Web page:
When you first walk in to KOTO, you’d be forgiven for thinking you’d suddenly been whisked away to the Western world. The whole restaurant is often packed to the brim with middle-aged foreigners, as it is popular with the tour groups that visit the Temple of Literature across the street.
This was the case on the particular weekday that I decided to go. At the door the welcoming but stressed-out host looked incredulous when I told him my friend and I did not have a reservation, the noise from the large dining room behind him serving to underscore my stupidity. He was only fazed for a minute, however, and pointed us up the stairs to try another room. The top-floor dining room also being full, we were taken to the Temple Bar, a much quieter space on the second level, where they somehow managed to seat us immediately.
The quality of service at KOTO quickly stood out for me. In spite of the lunchtime rush, there were plenty of waiting staff who were eager to help us find a spot, smiling as they did so. KOTO stands for Know One, Teach One and is a social enterprise dedicated to providing disadvantaged youth with education and training in hospitality. Most of the restaurant staff, from the front of house to the kitchen, are either on the programme or are graduates.
The Vietnamese Options
At the Temple Bar we sat on cushy red banquette seats, sipping juice and a blushing Santa, a fruity concoction made with watermelon and apple juice, and fresh mint (VND70,000). The other two rooms we’d seen were both big and bright and clean, but had a cafeteria-like feel, with large paper lanterns and information about KOTO lining the sparsely-decorated walls, which echoed with the clatter of 50 tourists cleaning their plates. Temple Bar, by contrast, was a quiet oasis, its red and dark wood tones complemented by traditional-style Vietnamese sculptures and art. Generic pan-Asian flute music helped complete the atmosphere of relaxation.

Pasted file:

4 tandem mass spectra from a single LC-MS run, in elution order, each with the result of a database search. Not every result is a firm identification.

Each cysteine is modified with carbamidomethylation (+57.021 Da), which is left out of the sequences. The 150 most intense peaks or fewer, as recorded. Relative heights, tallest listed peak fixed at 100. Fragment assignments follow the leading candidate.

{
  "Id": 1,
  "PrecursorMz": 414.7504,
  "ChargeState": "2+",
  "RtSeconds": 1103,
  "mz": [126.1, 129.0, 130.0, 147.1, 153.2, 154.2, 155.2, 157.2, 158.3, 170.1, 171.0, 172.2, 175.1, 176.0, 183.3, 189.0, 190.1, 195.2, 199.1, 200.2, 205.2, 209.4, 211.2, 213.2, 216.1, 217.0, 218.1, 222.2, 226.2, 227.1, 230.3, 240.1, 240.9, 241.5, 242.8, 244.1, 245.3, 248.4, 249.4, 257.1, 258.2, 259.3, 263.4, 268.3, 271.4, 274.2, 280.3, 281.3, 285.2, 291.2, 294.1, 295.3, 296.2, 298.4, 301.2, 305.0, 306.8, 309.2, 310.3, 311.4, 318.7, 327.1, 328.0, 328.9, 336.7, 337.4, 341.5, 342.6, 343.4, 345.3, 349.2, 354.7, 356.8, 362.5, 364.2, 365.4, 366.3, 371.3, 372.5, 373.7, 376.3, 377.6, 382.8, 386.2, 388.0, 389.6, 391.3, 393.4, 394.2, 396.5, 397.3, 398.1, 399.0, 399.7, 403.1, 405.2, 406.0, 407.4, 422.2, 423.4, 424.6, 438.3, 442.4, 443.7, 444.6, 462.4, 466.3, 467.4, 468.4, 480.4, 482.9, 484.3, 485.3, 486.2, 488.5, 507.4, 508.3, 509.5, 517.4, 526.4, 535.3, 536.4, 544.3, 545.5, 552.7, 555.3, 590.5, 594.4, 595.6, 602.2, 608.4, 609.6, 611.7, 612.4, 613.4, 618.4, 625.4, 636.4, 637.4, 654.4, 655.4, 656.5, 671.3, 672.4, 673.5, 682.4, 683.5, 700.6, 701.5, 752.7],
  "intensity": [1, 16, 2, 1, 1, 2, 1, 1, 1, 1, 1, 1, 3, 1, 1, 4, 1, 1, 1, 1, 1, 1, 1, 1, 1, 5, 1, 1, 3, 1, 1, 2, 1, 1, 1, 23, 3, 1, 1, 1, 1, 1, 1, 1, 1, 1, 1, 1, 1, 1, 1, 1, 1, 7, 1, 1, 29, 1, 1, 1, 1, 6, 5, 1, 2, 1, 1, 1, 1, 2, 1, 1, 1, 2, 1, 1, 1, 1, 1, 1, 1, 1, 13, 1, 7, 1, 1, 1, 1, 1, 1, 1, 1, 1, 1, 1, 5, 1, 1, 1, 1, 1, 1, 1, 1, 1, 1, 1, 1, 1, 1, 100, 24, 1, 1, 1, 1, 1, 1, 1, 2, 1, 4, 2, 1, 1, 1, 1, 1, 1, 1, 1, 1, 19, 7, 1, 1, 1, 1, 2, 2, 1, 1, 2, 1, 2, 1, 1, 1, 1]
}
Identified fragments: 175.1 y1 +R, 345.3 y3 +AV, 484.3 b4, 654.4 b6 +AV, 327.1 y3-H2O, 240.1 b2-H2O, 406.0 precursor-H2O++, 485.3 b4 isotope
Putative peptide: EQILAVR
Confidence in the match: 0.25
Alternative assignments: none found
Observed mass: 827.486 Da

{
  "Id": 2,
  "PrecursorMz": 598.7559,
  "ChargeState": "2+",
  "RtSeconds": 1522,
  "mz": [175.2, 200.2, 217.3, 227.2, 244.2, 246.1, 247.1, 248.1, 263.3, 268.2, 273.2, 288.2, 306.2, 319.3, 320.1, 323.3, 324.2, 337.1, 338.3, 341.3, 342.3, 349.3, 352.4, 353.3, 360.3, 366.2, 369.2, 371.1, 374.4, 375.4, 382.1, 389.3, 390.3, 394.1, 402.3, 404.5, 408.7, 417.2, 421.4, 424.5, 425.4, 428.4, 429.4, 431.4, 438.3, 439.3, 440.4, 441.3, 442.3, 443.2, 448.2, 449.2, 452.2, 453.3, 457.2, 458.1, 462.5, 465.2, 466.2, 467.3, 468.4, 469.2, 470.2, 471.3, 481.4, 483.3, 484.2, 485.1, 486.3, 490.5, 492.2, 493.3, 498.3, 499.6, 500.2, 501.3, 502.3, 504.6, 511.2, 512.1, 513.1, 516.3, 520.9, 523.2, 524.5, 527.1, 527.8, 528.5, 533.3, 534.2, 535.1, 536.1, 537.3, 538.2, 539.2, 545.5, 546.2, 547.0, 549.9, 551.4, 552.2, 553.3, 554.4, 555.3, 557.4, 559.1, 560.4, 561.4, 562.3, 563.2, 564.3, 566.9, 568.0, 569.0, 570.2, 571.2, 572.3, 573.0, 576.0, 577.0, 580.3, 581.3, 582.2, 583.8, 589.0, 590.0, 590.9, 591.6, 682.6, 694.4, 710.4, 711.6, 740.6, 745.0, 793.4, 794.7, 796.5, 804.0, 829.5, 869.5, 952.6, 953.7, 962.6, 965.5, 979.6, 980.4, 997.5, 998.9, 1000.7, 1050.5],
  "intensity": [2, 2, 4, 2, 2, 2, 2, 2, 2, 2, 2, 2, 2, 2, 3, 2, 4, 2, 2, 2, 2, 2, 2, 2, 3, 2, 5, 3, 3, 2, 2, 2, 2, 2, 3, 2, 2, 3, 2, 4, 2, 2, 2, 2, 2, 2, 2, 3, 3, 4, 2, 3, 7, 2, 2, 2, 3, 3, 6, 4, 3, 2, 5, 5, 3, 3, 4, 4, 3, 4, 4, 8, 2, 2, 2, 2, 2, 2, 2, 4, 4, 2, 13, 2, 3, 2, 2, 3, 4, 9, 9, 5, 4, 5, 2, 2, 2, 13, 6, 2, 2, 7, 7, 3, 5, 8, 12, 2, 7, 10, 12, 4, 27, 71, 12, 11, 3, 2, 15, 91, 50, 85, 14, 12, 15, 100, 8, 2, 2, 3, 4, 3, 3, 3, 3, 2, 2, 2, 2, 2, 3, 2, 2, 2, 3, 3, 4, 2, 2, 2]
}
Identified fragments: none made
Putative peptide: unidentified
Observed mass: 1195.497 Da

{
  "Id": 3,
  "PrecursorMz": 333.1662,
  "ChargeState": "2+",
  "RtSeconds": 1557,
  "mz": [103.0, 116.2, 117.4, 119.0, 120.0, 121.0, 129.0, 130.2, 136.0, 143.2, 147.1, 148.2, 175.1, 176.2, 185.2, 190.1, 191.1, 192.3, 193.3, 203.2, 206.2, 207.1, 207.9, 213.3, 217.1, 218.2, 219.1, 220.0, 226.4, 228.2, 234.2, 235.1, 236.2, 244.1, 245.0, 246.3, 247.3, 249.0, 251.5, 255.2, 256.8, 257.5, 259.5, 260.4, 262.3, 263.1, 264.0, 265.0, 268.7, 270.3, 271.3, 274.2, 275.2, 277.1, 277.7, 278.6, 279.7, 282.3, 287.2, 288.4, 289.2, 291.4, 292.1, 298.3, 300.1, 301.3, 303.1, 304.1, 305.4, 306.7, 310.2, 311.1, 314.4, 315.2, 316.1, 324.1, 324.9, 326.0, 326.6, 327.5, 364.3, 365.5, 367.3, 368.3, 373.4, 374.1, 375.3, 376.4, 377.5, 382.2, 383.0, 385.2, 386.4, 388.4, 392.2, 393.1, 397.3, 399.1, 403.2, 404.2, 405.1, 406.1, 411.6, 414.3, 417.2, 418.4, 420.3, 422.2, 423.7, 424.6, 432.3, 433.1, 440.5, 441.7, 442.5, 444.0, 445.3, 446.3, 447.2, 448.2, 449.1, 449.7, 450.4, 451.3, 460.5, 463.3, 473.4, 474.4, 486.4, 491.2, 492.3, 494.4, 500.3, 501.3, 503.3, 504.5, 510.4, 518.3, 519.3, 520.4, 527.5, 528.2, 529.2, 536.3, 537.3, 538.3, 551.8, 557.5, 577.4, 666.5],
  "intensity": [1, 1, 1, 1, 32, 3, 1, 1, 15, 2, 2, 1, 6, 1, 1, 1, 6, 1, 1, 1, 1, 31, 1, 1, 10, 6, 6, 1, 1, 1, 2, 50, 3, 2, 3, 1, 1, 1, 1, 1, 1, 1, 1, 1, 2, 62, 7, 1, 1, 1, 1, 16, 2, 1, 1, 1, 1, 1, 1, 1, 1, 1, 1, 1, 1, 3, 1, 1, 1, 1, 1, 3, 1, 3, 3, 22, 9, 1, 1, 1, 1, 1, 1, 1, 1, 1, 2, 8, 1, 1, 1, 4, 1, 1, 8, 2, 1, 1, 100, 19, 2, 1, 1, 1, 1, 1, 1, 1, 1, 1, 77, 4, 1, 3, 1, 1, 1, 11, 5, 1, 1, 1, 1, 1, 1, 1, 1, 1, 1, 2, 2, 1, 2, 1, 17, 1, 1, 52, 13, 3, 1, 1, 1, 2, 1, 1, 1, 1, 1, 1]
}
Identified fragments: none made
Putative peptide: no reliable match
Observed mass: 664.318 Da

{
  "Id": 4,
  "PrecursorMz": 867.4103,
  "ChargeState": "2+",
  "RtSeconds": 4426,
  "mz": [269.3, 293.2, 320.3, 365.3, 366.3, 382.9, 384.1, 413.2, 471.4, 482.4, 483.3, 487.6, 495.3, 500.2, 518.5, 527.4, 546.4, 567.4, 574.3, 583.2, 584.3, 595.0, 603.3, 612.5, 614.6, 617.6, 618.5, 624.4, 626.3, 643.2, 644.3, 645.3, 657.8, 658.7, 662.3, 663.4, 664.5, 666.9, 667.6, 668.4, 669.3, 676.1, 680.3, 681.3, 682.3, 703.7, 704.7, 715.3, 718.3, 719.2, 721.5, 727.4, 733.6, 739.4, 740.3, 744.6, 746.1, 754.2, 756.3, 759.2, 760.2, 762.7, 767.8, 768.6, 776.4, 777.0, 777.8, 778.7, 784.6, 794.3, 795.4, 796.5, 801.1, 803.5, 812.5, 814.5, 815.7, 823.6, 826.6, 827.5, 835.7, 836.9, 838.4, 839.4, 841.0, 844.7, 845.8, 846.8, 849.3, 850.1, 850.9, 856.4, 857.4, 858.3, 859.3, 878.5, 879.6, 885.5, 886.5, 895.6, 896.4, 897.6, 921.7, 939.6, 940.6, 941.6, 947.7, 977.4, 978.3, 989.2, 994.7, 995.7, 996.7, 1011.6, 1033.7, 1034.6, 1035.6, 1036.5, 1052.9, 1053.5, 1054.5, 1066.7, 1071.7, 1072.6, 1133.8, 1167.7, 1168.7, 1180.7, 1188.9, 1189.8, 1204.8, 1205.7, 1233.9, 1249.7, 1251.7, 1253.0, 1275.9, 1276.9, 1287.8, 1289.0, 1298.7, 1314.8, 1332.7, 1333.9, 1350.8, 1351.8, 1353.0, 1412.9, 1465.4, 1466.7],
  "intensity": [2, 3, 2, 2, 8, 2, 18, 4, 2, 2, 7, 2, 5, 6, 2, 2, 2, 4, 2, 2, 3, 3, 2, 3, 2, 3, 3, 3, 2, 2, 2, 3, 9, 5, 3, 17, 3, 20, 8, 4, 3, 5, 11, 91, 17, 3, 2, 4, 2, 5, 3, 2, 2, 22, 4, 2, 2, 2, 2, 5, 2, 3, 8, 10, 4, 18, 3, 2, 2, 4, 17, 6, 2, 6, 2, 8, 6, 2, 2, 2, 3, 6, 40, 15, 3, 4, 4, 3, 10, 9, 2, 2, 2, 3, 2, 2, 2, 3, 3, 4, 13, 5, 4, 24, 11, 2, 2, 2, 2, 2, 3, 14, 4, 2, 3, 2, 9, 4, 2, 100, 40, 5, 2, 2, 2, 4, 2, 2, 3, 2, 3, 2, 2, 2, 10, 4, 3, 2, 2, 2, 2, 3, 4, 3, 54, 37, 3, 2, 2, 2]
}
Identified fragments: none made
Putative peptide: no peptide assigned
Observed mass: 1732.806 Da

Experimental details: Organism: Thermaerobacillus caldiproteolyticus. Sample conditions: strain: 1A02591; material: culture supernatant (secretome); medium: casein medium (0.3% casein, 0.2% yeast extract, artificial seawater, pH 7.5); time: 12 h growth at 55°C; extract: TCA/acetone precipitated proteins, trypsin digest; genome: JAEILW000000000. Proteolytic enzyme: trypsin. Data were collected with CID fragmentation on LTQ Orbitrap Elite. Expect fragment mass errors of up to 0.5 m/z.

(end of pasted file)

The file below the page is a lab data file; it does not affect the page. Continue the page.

Although the large menu has many Western options, we chose Vietnamese fare. The KOTO combo platter (VND105,000), a selection of different rolls and two dipping sauces, arrived in excellent time and looked fantastic, garnished with brightly-coloured spirals of vegetables that looked like strings of confetti. The bo la lot and pho cuon were unremarkable, meaty but somewhat bland, and the spring rolls had a lot of rice noodles and not much else inside, perhaps in an attempt to make Vietnamese food more accessible for the less adventurous traveller’s palate. The triangle-shaped nem ran, on the other hand, were fantastic, warm and crunchy, and flavourful, and the delicious dipping sauces more than made up for the lack of flavour in the other rolls.
Our entrées were also quick to appear. The beef in bamboo (VND165,000) arrived piping hot and was topped with shaved coconut, although I found myself again wishing for a bit more spice in the dish. The salad that came on the side, however, was spicy with a nice tang of vinegar, and the bright vegetables added a much-needed splash of colour to the plate. My friend ordered the sea bass baked in banana leaf (VND155,000), which was tender and well-seasoned and came with a spectacular banana leaf garnish.
For dessert, my friend wanted apple pie, and I wanted chocolate, so of course we compromised and got the passion fruit mousse (VND60,000), which was everything we didn’t know we were missing; light and not too sweet, with a layer of tart passion fruit jelly on top and sponge at the bottom.
Throughout the meal I was continually impressed by the professionalism of the place, from the glossy menu to the friendly and helpful staff. For a fine meal at reasonable prices, you can’t do much better than KOTO, especially when you know the dong you spend is going to a good cause.
KOTO is located at 59 Van Mieu, Dong Da, Hanoi
Food, Decor and Service are each rated on a scale of 0 to 15.
13 — 15 extraordinary to perfection
10 — 12.5 very good to excellent
8 — 9.5 good to very good
5 — 7.5 fair to good
0 — 4.5 poor to fair
The Word reviews anonymously and pays for all meals